Bob Smith is a sixteen-year-old high school student. He has worked forty hours per week at the local convenience store over the last year and has diligently saved $6,000 for the purchase of his first car.
While visiting a local car dealership, Bob finds the car of his dreams, a used yellow Camaro. Bob walks into the dealership, negotiates $6,000 as the purchase price, and leaves the dealership a proud car owner.
Over the course of the next six months, Bob drives the Camaro eight thousand miles, wears the tires thin, dents the left front fender, and regrets his purchase. He realizes that in two short years college will beckon, and he knows that his parents cannot afford to pay for his higher education. In short, he wants his money back.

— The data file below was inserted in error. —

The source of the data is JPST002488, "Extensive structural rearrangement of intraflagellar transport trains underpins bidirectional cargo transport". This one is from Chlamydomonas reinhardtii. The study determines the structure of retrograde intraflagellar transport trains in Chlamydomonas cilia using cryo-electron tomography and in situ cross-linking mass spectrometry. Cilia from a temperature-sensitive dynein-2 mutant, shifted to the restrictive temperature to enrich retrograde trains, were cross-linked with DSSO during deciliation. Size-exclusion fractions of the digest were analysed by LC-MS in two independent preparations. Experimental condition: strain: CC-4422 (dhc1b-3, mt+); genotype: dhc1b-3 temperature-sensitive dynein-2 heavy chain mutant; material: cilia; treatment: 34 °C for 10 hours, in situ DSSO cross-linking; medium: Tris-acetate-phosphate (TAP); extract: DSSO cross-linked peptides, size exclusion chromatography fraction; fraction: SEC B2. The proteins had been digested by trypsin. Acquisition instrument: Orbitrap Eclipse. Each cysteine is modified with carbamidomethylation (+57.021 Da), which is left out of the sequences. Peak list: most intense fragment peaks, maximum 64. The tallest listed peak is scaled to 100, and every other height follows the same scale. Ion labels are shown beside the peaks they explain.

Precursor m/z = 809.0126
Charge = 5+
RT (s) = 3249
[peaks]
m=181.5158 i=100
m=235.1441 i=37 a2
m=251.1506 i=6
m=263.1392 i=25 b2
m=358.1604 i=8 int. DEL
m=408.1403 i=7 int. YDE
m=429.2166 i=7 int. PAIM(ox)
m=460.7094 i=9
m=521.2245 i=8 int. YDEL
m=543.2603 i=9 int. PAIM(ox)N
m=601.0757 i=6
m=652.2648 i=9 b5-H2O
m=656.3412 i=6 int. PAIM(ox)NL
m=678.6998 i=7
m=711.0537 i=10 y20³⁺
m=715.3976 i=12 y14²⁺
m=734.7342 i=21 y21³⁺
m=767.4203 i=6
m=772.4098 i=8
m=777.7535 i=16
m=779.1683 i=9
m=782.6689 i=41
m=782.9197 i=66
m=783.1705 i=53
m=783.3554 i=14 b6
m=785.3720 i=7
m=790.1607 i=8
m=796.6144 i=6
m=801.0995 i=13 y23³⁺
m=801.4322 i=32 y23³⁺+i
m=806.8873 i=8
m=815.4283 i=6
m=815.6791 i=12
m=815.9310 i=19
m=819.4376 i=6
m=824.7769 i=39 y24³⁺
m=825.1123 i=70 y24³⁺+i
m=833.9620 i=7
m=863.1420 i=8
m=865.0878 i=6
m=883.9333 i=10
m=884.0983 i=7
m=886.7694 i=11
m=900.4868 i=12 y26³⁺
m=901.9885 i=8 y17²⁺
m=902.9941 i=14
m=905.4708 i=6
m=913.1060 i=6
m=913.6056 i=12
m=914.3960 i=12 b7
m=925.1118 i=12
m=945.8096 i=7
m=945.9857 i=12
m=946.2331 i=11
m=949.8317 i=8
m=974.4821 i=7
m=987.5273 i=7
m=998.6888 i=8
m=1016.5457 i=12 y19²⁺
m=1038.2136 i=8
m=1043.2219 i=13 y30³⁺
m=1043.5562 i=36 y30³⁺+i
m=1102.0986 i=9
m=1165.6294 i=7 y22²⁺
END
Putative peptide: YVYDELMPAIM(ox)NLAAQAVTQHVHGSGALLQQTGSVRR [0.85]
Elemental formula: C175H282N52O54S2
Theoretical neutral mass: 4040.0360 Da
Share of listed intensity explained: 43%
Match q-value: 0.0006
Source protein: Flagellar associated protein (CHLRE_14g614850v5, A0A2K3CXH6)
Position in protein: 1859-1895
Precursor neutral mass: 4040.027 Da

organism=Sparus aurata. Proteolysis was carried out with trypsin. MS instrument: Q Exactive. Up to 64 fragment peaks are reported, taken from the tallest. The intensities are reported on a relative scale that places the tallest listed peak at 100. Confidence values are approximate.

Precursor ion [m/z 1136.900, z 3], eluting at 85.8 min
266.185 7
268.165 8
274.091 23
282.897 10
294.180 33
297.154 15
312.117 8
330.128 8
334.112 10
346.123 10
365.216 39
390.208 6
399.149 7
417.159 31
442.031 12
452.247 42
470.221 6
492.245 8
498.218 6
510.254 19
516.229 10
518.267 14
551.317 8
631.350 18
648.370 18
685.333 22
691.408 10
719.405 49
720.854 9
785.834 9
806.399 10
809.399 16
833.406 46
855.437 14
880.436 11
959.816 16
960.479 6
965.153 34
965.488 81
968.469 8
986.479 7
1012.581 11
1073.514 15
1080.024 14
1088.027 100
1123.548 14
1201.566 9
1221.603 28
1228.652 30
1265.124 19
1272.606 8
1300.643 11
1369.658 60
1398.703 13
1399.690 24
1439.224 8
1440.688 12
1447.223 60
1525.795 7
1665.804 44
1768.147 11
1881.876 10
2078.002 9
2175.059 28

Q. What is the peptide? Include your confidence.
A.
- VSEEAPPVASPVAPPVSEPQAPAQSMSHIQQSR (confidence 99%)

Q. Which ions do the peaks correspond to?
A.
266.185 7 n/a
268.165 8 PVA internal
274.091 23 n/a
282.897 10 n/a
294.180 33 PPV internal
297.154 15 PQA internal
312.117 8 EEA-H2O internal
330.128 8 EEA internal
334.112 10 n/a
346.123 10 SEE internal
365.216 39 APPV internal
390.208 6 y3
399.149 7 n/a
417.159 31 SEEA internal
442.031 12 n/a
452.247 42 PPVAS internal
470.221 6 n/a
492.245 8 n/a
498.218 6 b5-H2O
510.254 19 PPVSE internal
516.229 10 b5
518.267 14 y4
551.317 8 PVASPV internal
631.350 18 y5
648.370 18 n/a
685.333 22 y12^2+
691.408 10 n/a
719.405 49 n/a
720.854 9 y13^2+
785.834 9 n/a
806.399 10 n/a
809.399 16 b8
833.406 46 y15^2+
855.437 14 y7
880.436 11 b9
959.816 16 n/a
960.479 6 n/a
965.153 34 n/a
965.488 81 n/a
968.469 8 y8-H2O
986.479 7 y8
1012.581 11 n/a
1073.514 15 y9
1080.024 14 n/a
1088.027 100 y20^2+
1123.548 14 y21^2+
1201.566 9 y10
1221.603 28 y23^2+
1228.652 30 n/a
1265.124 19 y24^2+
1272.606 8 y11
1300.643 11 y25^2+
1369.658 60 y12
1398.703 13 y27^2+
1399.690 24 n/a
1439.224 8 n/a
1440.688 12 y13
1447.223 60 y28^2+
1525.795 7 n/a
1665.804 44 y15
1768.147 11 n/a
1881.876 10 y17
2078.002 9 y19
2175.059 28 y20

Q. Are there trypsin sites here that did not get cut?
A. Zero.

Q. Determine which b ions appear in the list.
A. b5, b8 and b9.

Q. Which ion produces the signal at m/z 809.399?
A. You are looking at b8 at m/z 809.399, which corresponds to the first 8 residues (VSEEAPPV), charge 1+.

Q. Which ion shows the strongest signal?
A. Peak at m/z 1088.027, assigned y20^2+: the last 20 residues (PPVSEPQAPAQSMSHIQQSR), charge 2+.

On a Saturday morning, Bob returns to the car dealership, walks into the sales office, and hands the keys to the seller, asking for the return of his $6,000. The dealer chuckles, and then his look turns stern, saying, “Son, I don’t owe you anything. You’ve just learned a lesson in the ‘School of Hard Knocks.’ The car is still yours, and the money is still mine!”
Who will prevail? Why? Is it legal and/or ethical to allow Bob to escape his contractual obligations? Why or why not?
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